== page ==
Chris Hedges: A virtuous American voice

Mohamed Salmawy
Sunday 16 Jun 2024

I could see signs of emotion on the face of the renowned American journalist Chris Hedges, winner of the prestigious Pulitzer Prize, as he witnessed the warm welcome extended to him by the Egyptians during his brief visit to Egypt to receive the first annual Tewfik Diab Grand Prize.


Al-Masry Al-Youm newspaper allocated the Tewfik Diab prize at half a million Egyptian pounds, equaling the sum of the Nile Prize - the largest state award.

The 900-plus audience at the Opera House, where the awards ceremony was held to mark Al-Masry Al-Youm's 20th anniversary, received Chris enthusiastically in appreciation for his pro-Arab causes writings.

These writings were recently evident in his strong stance against the Israeli genocidal war against Gaza since last October.

Chris, one of the harshest critics of the pro-Israel US policy, said Washington is an actual partner in that war providing Israel with money, weapons, and political support.

He added, therefore, that America can stop the bloodshed in Gaza within hours.

Chris chose to address the audience in Arabic - a language he learned while he was the New York Times bureau chief in the Middle East.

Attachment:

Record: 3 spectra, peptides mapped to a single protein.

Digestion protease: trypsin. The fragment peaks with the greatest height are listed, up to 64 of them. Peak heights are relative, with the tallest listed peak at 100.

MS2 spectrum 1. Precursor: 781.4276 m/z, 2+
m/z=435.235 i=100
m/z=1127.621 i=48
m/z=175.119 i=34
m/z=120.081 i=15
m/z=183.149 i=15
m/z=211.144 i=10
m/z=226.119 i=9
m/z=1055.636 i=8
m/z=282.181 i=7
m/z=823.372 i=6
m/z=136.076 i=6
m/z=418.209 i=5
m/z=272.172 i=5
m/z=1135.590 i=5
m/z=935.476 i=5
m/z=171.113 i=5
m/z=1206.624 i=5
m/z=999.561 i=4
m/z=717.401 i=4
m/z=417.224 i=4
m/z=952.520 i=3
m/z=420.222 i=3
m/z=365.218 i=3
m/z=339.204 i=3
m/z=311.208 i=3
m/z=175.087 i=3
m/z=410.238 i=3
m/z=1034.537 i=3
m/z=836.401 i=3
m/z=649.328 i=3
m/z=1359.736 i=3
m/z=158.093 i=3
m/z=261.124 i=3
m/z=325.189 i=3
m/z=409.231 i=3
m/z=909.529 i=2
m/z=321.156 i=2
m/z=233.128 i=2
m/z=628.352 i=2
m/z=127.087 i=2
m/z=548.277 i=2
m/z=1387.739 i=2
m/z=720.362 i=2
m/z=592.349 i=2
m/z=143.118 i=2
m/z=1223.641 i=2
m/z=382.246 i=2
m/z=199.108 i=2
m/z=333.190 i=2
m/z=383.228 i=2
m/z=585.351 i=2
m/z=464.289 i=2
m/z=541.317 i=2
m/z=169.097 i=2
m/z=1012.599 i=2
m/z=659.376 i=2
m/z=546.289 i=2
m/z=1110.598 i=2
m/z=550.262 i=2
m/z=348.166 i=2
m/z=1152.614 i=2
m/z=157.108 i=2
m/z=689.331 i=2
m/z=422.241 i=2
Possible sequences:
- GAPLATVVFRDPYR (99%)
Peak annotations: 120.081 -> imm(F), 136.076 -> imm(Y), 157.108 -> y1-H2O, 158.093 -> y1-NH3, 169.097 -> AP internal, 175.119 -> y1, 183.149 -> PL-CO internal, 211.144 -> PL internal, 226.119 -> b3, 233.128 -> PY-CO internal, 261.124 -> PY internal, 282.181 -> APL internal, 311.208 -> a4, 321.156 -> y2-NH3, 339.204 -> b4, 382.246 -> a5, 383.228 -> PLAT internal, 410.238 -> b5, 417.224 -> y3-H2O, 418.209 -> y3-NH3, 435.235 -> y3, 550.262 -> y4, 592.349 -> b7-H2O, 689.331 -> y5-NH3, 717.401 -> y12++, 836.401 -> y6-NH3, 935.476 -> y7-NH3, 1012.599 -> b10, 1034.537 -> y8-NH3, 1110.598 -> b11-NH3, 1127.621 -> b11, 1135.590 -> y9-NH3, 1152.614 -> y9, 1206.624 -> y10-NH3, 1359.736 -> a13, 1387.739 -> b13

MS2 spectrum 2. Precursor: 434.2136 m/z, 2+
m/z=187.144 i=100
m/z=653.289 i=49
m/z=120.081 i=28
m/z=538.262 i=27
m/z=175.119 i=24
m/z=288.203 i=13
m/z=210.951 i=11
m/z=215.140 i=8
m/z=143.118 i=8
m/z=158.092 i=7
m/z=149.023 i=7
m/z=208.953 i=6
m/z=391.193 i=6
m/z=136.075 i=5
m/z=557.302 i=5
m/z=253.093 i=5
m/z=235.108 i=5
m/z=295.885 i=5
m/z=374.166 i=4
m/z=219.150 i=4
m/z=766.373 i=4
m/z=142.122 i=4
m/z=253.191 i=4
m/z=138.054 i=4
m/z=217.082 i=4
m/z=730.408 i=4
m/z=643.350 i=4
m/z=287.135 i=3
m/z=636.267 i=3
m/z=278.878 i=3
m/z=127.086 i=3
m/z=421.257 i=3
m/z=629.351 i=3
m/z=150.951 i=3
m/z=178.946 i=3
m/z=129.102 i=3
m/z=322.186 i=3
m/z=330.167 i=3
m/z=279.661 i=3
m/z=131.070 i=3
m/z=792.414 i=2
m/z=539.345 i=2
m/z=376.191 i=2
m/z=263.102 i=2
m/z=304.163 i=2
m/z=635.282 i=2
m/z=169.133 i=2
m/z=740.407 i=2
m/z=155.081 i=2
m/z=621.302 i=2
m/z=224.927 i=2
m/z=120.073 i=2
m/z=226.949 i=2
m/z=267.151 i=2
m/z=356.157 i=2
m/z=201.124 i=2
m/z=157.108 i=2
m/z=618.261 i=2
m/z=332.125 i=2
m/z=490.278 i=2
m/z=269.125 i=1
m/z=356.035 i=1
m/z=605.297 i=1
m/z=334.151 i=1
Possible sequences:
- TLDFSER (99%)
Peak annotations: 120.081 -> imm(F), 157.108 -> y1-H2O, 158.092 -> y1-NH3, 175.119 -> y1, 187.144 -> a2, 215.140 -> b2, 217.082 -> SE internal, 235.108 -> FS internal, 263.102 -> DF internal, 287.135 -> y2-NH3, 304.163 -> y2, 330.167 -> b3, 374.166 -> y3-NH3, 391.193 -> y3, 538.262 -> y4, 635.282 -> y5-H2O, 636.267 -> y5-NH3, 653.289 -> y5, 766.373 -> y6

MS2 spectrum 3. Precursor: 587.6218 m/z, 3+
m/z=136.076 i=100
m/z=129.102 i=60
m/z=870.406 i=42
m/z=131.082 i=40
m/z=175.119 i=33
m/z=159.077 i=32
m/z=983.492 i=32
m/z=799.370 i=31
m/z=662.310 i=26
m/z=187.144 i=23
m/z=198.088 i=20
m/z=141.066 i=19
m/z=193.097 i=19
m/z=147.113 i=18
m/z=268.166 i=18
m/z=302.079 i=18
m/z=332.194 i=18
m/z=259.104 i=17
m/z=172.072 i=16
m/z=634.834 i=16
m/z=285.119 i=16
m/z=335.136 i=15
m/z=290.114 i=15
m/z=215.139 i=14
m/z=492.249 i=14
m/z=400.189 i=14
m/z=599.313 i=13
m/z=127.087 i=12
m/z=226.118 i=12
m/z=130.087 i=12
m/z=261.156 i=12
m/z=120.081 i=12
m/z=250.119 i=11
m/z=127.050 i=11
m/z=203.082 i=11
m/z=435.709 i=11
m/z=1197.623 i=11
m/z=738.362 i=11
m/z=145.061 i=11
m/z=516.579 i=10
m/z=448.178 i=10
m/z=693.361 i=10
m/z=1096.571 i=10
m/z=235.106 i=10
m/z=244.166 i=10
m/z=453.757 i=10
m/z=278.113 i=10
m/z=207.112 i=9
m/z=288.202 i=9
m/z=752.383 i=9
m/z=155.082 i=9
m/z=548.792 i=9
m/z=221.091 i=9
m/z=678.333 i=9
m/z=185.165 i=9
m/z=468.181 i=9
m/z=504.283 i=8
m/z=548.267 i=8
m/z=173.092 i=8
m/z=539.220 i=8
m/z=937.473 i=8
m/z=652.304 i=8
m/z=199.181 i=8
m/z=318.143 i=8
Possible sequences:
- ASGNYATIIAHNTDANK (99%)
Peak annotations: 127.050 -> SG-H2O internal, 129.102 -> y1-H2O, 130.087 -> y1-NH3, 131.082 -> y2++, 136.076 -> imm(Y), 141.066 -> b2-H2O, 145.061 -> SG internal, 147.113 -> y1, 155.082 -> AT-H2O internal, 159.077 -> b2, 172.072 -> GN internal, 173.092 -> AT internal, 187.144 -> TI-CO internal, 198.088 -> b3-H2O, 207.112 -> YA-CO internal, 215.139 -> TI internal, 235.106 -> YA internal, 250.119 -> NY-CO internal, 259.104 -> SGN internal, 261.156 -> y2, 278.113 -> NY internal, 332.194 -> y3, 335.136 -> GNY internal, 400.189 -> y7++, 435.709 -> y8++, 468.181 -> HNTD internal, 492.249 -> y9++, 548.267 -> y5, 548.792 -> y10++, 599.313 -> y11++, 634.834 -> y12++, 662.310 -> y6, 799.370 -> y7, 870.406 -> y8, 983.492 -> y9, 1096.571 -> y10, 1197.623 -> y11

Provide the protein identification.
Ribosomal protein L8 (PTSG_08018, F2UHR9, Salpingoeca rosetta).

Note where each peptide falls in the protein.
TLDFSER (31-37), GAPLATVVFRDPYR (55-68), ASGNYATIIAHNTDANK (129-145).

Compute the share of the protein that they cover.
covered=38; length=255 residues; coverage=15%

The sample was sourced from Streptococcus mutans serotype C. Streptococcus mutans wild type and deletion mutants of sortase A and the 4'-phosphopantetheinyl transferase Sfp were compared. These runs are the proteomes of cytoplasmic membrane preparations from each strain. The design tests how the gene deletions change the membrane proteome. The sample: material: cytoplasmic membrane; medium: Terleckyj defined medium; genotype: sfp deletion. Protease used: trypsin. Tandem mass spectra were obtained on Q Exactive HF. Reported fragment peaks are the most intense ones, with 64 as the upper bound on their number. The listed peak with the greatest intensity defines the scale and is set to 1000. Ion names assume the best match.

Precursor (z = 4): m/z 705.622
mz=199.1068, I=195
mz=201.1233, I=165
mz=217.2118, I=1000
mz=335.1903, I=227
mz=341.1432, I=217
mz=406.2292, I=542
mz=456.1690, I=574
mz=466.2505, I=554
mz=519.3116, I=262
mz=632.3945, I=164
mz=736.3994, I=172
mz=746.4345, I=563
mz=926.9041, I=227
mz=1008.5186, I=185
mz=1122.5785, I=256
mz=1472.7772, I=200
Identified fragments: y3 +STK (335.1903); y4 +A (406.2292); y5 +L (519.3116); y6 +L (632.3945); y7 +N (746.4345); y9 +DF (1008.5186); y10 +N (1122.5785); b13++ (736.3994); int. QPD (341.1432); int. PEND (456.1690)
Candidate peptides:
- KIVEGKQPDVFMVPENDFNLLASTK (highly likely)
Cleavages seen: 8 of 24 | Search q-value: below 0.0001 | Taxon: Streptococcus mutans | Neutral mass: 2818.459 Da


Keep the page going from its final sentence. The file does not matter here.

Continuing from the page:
During his visit, Chris visited the Journalists Syndicate and met with its members who welcomed him warmly. He also toured Cairo and spoke to people in its streets.

In 2003, Chris disagreed with the New York Times policy on the US invasion of Iraq.

He left the newspaper without a moment's hesitation when the newspaper refused to publish his articles about the war.

He lost a job at the New York Times but he gained himself.

With the Gaza War, his position was clear. Here, he faced not the New York Times but the entire ruling establishment and earned its anger while receiving death threats.

The Fox News channel launched a fierce campaign against him for months on end and the Wall Street Journal dedicated an editorial to attacking him.

When Charlie Rose hosted him on his famous program, the audience attacked him and forced him to step off stage.

All that must have been on his mind when he told me before leaving Cairo for London to participate in a meeting to support Palestine: "I have visited Cairo many times, but this visit will remain dear to me. The people surrounded me with their kind affection and I met wonderful people."

"Thank you," he told me and I felt he was saying it to all of Egypt.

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